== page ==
How to play blues like Jimmy Page

The Led Zeppelin icon’s influence on rock guitar is impossible to overstate, but at the core of his signature style were some classic blues fundamentals.

From an in-demand session man and Clapton’s replacement in The Yardbirds, to redefining rock music as the creative fulcrum of Led Zeppelin, Jimmy Page’s contribution to guitar playing has been as seismic as it is enduring.

But whether he was strapping on a Telecaster, his iconic ’59 Les Paul, or even the famous Gibson EDS-1275 double-neck, Page’s guitar style has always remained fundamentally rooted in the blues.

Indeed, if it wasn’t for a young Page hearing Lonnie Donegan’s 1955 hit Rock Island Line, he might never have picked up a guitar in earnest at all, and a huge part of his musical education came from tracing back the origins of some of his favourite Elvis tracks to their blues roots.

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Of course, what Page would go on to do with those blues fundamentals would change the landscape of rock music forever, so here we’re going to take a look at five examples of how he fused the blues with rock to create something different altogether.

Lick 1

Play Blues Like Jimmy Page Lick 1

This first lick uses the A minor pentatonic up at the dusty end of the guitar, starting at the 17th fret. This is a fast flurry of triplets (three notes per beat) made up of a pull off on the E string and a single fretted note on the B string.

Lick 2

Play Blues Like Jimmy Page Lick 2

Here we have a rock lick using the E natural minor scale. The natural minor scale is a pentatonic minor with two additional notes added. In the case of this lick, the additional note is the 15th fret on the G string. The lick starts with an ascending run before coming back down through a series of pull-offs. Watch out for the three-note pull-off on the G string, this can be tricky to do at speed.

Lick 3

Play Blues Like Jimmy Page Lick 3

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This lick is a typically 70s Page-style lick. Using the A minor pentatonic. You’ll notice that the first bar is all 16th notes, which should mean it’s straight, but pay attention to the groupings of the notes. It’s split into three groups of six that each descend before jumping back up slightly. The descending groups of six notes across a four-beat bar can be tricky to master so start slow. The final two notes of the last grouping cross into the second bar.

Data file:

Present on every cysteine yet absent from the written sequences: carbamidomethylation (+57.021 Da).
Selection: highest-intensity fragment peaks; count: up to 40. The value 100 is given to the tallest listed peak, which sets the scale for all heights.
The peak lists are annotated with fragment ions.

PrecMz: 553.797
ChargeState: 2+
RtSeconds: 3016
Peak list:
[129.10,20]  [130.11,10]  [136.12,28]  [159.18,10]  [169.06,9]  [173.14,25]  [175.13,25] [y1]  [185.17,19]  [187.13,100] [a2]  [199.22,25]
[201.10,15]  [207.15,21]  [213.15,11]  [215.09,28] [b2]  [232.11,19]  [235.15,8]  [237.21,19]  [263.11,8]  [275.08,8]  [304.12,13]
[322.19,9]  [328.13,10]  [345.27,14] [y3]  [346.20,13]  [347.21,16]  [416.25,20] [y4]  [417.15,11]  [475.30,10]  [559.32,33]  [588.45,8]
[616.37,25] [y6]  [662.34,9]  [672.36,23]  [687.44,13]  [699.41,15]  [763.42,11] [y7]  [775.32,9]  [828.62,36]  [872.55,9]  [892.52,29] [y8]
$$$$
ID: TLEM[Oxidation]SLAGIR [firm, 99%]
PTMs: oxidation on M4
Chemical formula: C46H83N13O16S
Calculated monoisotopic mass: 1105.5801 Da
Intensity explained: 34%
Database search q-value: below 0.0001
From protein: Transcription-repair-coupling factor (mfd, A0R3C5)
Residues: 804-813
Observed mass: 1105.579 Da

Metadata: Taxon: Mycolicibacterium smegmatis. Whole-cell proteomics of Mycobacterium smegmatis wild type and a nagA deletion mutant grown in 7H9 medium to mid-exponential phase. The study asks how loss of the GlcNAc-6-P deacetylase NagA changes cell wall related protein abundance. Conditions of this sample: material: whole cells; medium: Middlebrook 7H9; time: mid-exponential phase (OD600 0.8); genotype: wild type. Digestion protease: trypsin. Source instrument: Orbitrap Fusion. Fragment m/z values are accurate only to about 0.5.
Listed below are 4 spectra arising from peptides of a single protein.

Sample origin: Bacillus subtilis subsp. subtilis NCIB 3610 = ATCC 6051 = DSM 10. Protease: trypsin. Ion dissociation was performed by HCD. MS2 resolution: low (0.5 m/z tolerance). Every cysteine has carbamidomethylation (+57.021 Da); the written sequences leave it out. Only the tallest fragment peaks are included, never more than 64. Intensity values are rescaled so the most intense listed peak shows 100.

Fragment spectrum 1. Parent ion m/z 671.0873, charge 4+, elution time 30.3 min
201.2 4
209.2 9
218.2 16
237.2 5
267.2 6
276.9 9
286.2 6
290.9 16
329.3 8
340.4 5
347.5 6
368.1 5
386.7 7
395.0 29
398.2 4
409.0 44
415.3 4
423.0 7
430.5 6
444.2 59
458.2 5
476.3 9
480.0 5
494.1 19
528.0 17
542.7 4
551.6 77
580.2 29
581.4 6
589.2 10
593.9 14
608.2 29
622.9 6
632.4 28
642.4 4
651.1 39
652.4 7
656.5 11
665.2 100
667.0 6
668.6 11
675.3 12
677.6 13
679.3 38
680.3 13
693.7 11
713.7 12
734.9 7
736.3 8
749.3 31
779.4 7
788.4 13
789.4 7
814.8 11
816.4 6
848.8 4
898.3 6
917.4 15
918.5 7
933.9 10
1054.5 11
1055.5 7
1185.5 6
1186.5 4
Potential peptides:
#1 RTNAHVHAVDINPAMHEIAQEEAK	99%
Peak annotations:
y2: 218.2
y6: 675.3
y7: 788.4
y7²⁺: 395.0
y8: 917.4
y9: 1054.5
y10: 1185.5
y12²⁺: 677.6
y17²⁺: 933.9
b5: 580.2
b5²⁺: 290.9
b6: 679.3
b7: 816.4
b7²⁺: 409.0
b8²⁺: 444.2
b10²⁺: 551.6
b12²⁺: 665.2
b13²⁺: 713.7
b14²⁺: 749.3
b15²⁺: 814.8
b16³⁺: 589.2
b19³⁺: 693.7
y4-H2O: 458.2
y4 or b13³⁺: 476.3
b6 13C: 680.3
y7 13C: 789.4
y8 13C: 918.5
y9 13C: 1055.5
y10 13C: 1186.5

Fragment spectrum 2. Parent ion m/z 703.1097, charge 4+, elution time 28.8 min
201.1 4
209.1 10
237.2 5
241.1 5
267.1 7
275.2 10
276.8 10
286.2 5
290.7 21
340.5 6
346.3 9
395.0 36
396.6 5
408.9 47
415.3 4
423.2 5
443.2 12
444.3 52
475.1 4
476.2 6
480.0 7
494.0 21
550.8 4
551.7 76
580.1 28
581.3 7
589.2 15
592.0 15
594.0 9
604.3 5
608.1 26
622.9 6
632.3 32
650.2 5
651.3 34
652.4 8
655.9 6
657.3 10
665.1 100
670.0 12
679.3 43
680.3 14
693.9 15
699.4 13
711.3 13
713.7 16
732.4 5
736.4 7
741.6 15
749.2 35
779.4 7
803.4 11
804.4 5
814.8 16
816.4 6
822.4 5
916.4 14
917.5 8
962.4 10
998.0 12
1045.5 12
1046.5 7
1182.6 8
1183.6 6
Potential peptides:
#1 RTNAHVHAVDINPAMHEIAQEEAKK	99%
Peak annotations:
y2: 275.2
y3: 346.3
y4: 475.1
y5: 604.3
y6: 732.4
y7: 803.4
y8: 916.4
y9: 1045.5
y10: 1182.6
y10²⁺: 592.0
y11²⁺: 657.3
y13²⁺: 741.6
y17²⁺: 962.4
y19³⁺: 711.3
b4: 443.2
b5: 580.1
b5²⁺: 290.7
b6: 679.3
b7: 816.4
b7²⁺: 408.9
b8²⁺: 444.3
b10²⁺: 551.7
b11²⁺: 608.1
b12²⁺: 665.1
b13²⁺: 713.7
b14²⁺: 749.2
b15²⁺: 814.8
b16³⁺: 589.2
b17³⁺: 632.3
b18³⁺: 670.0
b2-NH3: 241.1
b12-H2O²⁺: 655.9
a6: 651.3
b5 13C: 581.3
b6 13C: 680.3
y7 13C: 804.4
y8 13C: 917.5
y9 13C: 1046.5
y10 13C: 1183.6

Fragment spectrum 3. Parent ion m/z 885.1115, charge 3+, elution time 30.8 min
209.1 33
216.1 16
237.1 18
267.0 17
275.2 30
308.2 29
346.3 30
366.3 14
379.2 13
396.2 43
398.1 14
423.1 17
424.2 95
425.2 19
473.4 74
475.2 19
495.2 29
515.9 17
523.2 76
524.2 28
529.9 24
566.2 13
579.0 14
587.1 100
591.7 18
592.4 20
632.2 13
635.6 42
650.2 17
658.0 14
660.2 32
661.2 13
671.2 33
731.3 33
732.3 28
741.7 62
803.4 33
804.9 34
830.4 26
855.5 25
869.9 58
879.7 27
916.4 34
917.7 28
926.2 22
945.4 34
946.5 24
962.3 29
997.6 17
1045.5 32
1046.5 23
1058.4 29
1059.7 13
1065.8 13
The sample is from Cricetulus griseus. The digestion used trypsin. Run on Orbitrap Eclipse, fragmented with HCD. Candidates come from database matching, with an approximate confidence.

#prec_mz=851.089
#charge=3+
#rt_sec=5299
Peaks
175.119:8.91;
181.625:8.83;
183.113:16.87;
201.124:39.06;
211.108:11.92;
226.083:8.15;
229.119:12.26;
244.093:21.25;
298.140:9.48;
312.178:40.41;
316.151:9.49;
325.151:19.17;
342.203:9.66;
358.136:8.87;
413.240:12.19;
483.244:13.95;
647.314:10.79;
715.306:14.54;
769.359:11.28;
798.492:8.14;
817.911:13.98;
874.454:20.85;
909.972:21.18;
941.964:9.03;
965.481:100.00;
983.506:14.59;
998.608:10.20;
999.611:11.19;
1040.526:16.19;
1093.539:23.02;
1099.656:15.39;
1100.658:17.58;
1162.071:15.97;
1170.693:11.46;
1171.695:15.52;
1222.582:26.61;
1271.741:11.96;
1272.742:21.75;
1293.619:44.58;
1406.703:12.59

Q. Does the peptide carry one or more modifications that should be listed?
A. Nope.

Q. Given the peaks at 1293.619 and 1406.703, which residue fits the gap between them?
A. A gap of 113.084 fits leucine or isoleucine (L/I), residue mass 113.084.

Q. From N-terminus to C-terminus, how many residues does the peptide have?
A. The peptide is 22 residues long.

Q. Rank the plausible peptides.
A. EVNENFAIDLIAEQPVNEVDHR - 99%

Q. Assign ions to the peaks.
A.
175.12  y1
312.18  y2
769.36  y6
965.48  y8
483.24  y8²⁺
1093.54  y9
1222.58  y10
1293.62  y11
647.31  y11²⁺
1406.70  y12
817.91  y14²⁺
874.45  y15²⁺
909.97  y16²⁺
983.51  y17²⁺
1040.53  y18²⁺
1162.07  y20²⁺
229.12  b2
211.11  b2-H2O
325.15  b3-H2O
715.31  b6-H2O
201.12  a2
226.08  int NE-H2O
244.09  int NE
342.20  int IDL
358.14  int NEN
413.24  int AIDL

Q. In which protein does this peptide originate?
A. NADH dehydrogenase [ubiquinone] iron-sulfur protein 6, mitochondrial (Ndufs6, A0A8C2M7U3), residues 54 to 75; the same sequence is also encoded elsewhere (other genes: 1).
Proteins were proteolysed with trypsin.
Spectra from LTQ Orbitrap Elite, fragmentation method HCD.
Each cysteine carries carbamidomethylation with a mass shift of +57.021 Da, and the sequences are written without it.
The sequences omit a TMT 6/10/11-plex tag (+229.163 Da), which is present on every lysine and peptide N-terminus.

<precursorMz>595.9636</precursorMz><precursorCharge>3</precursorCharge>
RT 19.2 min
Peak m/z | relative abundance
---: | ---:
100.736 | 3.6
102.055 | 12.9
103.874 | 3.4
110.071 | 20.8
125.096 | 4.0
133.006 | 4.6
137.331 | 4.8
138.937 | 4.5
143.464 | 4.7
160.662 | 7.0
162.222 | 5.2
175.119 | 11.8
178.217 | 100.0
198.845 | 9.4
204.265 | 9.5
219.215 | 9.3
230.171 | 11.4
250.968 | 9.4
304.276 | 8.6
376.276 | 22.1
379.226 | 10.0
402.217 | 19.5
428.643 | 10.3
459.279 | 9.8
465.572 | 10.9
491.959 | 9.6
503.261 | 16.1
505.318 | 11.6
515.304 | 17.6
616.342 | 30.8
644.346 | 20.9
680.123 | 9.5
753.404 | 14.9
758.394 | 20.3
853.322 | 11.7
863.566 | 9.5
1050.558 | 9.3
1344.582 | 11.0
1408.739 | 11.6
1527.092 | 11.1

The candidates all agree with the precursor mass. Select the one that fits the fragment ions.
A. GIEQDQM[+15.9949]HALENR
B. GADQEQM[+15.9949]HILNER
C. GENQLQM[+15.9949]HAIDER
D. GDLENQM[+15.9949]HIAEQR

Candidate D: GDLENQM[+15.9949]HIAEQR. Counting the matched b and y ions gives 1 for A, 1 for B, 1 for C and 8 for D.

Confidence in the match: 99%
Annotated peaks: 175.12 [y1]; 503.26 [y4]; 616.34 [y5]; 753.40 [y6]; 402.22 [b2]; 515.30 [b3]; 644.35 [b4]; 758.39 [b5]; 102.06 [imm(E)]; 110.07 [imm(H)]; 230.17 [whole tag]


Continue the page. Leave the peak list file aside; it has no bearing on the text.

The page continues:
Lick 4

Play Blues Like Jimmy Page Lick 4

In this lick we are moving to the key of C and using the Natural Minor scale again. You’ll notice the 10th fret on the E, ninth fret on the B and seventh fret on the G are all notes that would fall outside the standard C Minor Pentatonic shape. This is a blues ballad-style lick that should be played with plenty of feel. The first bar is descending triplets with a few doubled up notes over the last two beats. Don’t worry about the triplets being razor sharp, go for feel over precision here.

Lick 5

Play Blues Like Jimmy Page Lick 5

This final lick is another up-tempo A minor lick that uses some fast 16th note triplets. In the first bar, the 16th note triplets occupy half a beat while the fretted seventh fret note occupies the other half. You’re fitting four notes across each beat, but the triplet gives it a more frantic feel.

Try it yourself

Each lick in this lesson is based in the minor pentatonic or natural minor scales in a range of keys. They are all transposable and work well at a range of tempos. These are licks that can be put to a huge range of applications. Put them into your own leads today and channel a bit of Page!

About the Author

Leigh Fuge is a guitar teacher and professional musician from Swansea in the UK. He has taught hundreds of students face to face and via the MGR Music platform. He has over 10 years’ experience working in the industry as a touring musician, session guitarist and teacher.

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